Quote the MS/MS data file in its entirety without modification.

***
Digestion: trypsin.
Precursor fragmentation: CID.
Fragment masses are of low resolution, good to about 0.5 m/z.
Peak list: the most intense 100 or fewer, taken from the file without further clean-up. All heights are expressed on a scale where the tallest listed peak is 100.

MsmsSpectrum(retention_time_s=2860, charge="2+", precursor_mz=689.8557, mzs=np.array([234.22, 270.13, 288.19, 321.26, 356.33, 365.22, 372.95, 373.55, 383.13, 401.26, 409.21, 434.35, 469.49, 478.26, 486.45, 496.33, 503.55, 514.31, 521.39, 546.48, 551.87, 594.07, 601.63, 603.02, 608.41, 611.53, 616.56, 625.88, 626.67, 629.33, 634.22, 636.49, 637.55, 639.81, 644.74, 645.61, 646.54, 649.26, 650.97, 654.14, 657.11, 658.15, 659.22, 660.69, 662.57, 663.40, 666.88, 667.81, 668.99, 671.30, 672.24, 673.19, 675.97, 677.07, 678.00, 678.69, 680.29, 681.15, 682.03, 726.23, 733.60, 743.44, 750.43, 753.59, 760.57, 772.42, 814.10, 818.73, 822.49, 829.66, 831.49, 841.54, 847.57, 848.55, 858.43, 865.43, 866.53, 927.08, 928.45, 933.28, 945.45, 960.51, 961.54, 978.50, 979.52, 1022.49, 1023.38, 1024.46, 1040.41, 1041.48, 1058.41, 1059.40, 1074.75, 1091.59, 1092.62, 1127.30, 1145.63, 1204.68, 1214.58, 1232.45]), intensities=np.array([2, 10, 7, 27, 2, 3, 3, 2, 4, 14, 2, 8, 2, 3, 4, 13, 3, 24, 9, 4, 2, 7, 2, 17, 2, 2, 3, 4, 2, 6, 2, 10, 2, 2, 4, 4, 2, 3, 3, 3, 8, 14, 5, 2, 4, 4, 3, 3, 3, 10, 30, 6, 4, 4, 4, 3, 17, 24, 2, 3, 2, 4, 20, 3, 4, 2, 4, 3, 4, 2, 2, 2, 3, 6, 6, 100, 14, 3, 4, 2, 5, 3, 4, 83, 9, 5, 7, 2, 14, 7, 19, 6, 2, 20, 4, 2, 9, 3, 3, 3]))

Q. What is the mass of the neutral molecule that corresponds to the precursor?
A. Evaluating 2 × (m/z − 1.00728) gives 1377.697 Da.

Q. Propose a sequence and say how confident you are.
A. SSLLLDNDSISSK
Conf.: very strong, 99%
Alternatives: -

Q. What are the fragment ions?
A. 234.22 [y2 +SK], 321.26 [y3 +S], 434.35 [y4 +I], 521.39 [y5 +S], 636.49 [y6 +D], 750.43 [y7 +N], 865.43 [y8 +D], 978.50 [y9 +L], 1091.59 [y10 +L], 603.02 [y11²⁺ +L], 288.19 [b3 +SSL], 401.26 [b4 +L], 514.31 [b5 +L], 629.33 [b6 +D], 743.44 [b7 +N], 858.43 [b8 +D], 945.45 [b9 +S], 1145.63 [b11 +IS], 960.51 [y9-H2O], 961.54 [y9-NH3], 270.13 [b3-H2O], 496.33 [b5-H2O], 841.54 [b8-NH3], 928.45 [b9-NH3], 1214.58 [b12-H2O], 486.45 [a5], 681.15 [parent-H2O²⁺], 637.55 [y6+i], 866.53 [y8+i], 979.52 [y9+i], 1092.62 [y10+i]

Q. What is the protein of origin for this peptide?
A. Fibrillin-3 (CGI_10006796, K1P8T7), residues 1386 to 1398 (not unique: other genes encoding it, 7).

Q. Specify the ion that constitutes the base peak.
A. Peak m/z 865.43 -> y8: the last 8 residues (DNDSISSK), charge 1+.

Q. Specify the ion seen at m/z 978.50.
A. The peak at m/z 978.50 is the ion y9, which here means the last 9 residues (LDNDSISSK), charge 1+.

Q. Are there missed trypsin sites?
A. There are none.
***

Digestion: trypsin.
Precursor fragmentation: CID.
Fragment masses are of low resolution, good to about 0.5 m/z.
Peak list: the most intense 100 or fewer, taken from the file without further clean-up. All heights are expressed on a scale where the tallest listed peak is 100.

MsmsSpectrum(retention_time_s=2860, charge="2+", precursor_mz=689.8557, mzs=np.array([234.22, 270.13, 288.19, 321.26, 356.33, 365.22, 372.95, 373.55, 383.13, 401.26, 409.21, 434.35, 469.49, 478.26, 486.45, 496.33, 503.55, 514.31, 521.39, 546.48, 551.87, 594.07, 601.63, 603.02, 608.41, 611.53, 616.56, 625.88, 626.67, 629.33, 634.22, 636.49, 637.55, 639.81, 644.74, 645.61, 646.54, 649.26, 650.97, 654.14, 657.11, 658.15, 659.22, 660.69, 662.57, 663.40, 666.88, 667.81, 668.99, 671.30, 672.24, 673.19, 675.97, 677.07, 678.00, 678.69, 680.29, 681.15, 682.03, 726.23, 733.60, 743.44, 750.43, 753.59, 760.57, 772.42, 814.10, 818.73, 822.49, 829.66, 831.49, 841.54, 847.57, 848.55, 858.43, 865.43, 866.53, 927.08, 928.45, 933.28, 945.45, 960.51, 961.54, 978.50, 979.52, 1022.49, 1023.38, 1024.46, 1040.41, 1041.48, 1058.41, 1059.40, 1074.75, 1091.59, 1092.62, 1127.30, 1145.63, 1204.68, 1214.58, 1232.45]), intensities=np.array([2, 10, 7, 27, 2, 3, 3, 2, 4, 14, 2, 8, 2, 3, 4, 13, 3, 24, 9, 4, 2, 7, 2, 17, 2, 2, 3, 4, 2, 6, 2, 10, 2, 2, 4, 4, 2, 3, 3, 3, 8, 14, 5, 2, 4, 4, 3, 3, 3, 10, 30, 6, 4, 4, 4, 3, 17, 24, 2, 3, 2, 4, 20, 3, 4, 2, 4, 3, 4, 2, 2, 2, 3, 6, 6, 100, 14, 3, 4, 2, 5, 3, 4, 83, 9, 5, 7, 2, 14, 7, 19, 6, 2, 20, 4, 2, 9, 3, 3, 3]))

Q. What is the mass of the neutral molecule that corresponds to the precursor?
A. Evaluating 2 × (m/z − 1.00728) gives 1377.697 Da.

Q. Propose a sequence and say how confident you are.
A. SSLLLDNDSISSK
Conf.: very strong, 99%
Alternatives: -

Q. What are the fragment ions?
A. 234.22 [y2 +SK], 321.26 [y3 +S], 434.35 [y4 +I], 521.39 [y5 +S], 636.49 [y6 +D], 750.43 [y7 +N], 865.43 [y8 +D], 978.50 [y9 +L], 1091.59 [y10 +L], 603.02 [y11²⁺ +L], 288.19 [b3 +SSL], 401.26 [b4 +L], 514.31 [b5 +L], 629.33 [b6 +D], 743.44 [b7 +N], 858.43 [b8 +D], 945.45 [b9 +S], 1145.63 [b11 +IS], 960.51 [y9-H2O], 961.54 [y9-NH3], 270.13 [b3-H2O], 496.33 [b5-H2O], 841.54 [b8-NH3], 928.45 [b9-NH3], 1214.58 [b12-H2O], 486.45 [a5], 681.15 [parent-H2O²⁺], 637.55 [y6+i], 866.53 [y8+i], 979.52 [y9+i], 1092.62 [y10+i]

Q. What is the protein of origin for this peptide?
A. Fibrillin-3 (CGI_10006796, K1P8T7), residues 1386 to 1398 (not unique: other genes encoding it, 7).

Q. Specify the ion that constitutes the base peak.
A. Peak m/z 865.43 -> y8: the last 8 residues (DNDSISSK), charge 1+.

Q. Specify the ion seen at m/z 978.50.
A. The peak at m/z 978.50 is the ion y9, which here means the last 9 residues (LDNDSISSK), charge 1+.

Q. Are there missed trypsin sites?
A. There are none.